Following yesterday’s cancellation of Glastonbury 2021, Download Festival have assured fans that they’re “continuing to work behind the scenes” to see that this year’s edition of the rock event goes ahead.
- READ MORE: When and how could festivals and gigs return in 2021? Industry insiders and medical experts speak out
Yesterday saw Glasto confirm the long-feared news that “in spite of their efforts to move Heaven and Earth”, the event at the end of June would not be able to go ahead due to complications that have arisen from the coronavirus pandemic – meaning a second enforced fallow year.
Now Download, which is set to take place in Donington from June 4-6 and see headline performances from Kiss, Biffy Clyro and System Of A Down, have issued a statement to reassure fans, and tell ticketholders that news should be coming in March.
Responding to various fans on social media, the festival said: “Rest assured we’re continuing to work behind the scenes to get ready for Download this summer and hope to have more news for you by March 1. In the meantime, stay safe.”
This follows similar comments made by Isle Of Wight Festival, which is due to take place towards the end of June in the week before Glastonbury was scheduled to go ahead.
Hi, rest assured we’re continuing to work behind the scenes to get ready for Download this summer and hope to have more news for you by March 1st. In the meantime, stay safe.
— Download Festival (@DownloadFest) January 22, 2021
Isle Of Wight boss John Giddings previously suggested that the UK’s empty music venues and out-of-work live crew should be put to use to help with the mass roll-out of the vaccine, before telling NME that he was confident there was still enough time to take action to ensure that festivals could happen safely.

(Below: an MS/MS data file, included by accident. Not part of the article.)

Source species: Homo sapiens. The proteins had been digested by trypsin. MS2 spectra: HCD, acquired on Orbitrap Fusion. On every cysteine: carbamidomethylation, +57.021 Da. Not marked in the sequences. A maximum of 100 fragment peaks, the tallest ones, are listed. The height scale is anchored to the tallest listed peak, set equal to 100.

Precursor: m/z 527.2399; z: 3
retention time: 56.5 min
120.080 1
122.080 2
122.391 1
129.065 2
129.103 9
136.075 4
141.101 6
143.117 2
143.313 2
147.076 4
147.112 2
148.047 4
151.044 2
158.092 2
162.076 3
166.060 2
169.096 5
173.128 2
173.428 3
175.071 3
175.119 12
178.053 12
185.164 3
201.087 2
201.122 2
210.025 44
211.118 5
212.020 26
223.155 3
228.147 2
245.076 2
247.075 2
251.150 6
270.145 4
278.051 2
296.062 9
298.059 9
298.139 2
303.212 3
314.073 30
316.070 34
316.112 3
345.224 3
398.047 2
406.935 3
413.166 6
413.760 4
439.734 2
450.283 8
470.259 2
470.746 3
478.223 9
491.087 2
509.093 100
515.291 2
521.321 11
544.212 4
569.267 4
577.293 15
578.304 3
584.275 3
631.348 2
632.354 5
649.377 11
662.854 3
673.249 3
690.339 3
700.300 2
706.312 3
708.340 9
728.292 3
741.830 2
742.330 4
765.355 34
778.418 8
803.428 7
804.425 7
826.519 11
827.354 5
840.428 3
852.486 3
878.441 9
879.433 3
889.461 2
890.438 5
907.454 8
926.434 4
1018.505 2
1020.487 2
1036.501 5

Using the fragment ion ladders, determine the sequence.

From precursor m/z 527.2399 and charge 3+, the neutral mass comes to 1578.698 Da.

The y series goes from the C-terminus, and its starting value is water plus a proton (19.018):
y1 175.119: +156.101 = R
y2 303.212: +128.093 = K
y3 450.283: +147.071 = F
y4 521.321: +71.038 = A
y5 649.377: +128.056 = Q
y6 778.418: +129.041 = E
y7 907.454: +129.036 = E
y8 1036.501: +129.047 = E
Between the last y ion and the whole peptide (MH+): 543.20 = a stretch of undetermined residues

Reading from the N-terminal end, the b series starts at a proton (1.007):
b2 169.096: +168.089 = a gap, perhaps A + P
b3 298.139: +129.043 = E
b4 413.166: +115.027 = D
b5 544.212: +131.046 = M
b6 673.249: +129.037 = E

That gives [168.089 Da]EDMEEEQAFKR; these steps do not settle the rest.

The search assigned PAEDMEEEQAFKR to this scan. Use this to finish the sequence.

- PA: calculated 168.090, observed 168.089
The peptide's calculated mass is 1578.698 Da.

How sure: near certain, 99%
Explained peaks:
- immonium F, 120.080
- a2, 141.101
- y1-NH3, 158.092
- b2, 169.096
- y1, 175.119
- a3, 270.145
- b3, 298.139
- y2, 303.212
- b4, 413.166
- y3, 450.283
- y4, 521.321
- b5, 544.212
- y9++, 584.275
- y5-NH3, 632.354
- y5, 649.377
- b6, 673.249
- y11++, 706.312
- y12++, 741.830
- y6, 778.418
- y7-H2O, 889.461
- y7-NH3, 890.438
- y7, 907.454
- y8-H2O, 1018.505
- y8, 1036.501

“I think you’d probably need for 50% of the audience to be vaccinated, and for 50% to be able to get a test in a very short period of time, like five-to-10 minutes,” Giddings told NME. “I don’t think that’s unrealistic. Isle Of Wight Festival is six months away, it’s not tomorrow. I just want to help accelerate the process.
“Everybody talks and nothing happens. We need to up our game. I’m bored with it. I want to see something physically happen. They can talk ‘til the cows come home. The discussions in Parliament don’t make my festival happen. Injecting people with a vaccine makes my festival happen. There is absolutely no reason for it not to happen. If we all pull together to achieve it, it’s possible.”
Reading & Leeds boss Melvin Benn agreed that he was “super confident” that a summer of festivals could take place provided that vaccination targets were met and efforts amped up, while Dr Michael Head, Senior Research Fellow in Global Health at the University of Southampton, warned that the necessary level of vaccination might not be reached until the end of summer.
“We’d want a bare minimum of 50% of the population to be vaccinated [before festivals can happen], but probably more like 60%,” Dr Head told NME. “That would probably take us towards the end of the summer at around August or September.”
At the start of January, The Department of Culture, Media and Sport (DCMS) select committee heard from organisers of Parklife and Boomtown that many summer festivals could be cancelled as soon as the end of this month without urgent government clarity, assurances on what might be possible and help with insurance.